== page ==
Czech car companies and the government have not hitherto been in the forefront of moves to promote electric cars but now both appear to have changed directions. The government is now looking to back their roll out and the biggest car maker, Škoda Auto, says a quarter of its production could be electric or hybrid cars by 2025.
Electric dreams or perhaps electric reality could be described as the focus as the Czech prime minister and members of the government met with bosses of Škoda Auto at the car manufacturer’s Mladá Boleslav headquarters. And they found that they were largely reading off the same map and steering in the same direction.
Prime minister Bohuslav Sobotka pledged stepped up efforts on training and research to help the transition to a new manufacturing and driving future where greater use is made of digital technologies and driverless and electric cars. And bosses at Škoda Auto looked to the not too distant future of 2025 when it expects to double its production to more than 2 million cars a year with around a quarter of those vehicles powered partly or wholly by electricity.
Škoda Auto board chairman Bernhard Maier had already declared the shift to electric vehicles irreversible before Thursday’s top meeting.
Škoda Auto, and its parent company Volkswagen, is being driven by European and worldwide developments where diesel and petrol cars face restrictions or outright bans from city centres over the next decade. The Czech Republic is essentially a sideshow here, it represented in January around 8 percent of Škoda Auto’s surging worldwide sales.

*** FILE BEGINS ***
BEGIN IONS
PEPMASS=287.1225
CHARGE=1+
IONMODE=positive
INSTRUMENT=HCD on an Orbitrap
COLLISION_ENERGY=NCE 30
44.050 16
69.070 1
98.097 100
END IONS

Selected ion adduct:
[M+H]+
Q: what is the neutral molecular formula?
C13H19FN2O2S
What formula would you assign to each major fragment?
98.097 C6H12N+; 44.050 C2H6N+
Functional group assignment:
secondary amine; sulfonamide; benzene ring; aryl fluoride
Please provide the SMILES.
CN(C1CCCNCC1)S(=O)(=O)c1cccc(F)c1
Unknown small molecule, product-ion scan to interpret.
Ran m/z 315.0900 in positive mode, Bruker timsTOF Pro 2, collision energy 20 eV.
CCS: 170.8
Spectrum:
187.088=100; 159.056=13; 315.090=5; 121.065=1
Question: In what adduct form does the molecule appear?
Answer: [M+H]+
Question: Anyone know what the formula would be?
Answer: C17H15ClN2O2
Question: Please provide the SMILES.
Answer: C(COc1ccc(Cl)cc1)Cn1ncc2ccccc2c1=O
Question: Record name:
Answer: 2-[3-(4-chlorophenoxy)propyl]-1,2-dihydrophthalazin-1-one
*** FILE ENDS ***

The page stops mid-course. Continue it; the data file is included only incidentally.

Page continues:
But the car industry is not a sideshow for the Czech Republic. The total sector alone represents around 25 percent of industrial production and total exports and in 2015 around 7.5 percent of the country’s total wealth creation. So, what’s good for the car sector is often regarded as being good for the country.
With regard to electric vehicles, sales in the Czech Republic last year are reported to be just 200. Part of the problem is their high price and worries about the thin network of charging sites. The prime minister says a 1200-strong network should be developed by 2020 costing around 1 billion crowns. And other steps look likely. Jaromír Marušinec is chairman of the Czech electric vehicle industry association.
“Certainly, I think it is very significant that Škoda will be making electric cars. Škoda Auto has the technology available either on its own or as part of Volkswagen. And Volkswagen is one of the highest selling electric car makers in the Czech Republic. This should help the overall electric car industry sector.”
He adds though that Škoda Auto is playing catch up after being late to the game.
“Škoda Auto is the last significant car producer that has not been producing electric cars. Hybrid technology has already been on the market for around 20 years since 1997. So Škoda Auto is catching up around 20 years on the rest of the world.”
My Prague – Rob Cameron
Agencies abuse Czech visa system in Ukraine to fuel booming illegal business
Hockey legend Jaromír Jágr turns 45
Marie Iljašenko: a European poet
New documentary celebrates Czechoslovak war hero, RAF pilot Emil Boček
Jan Antonín Baťa always said he put his people first, says granddaughter Dolores Bata Arambasic
Academic Michael Smith: Czech govt. is supporting education of well-off through “free” universities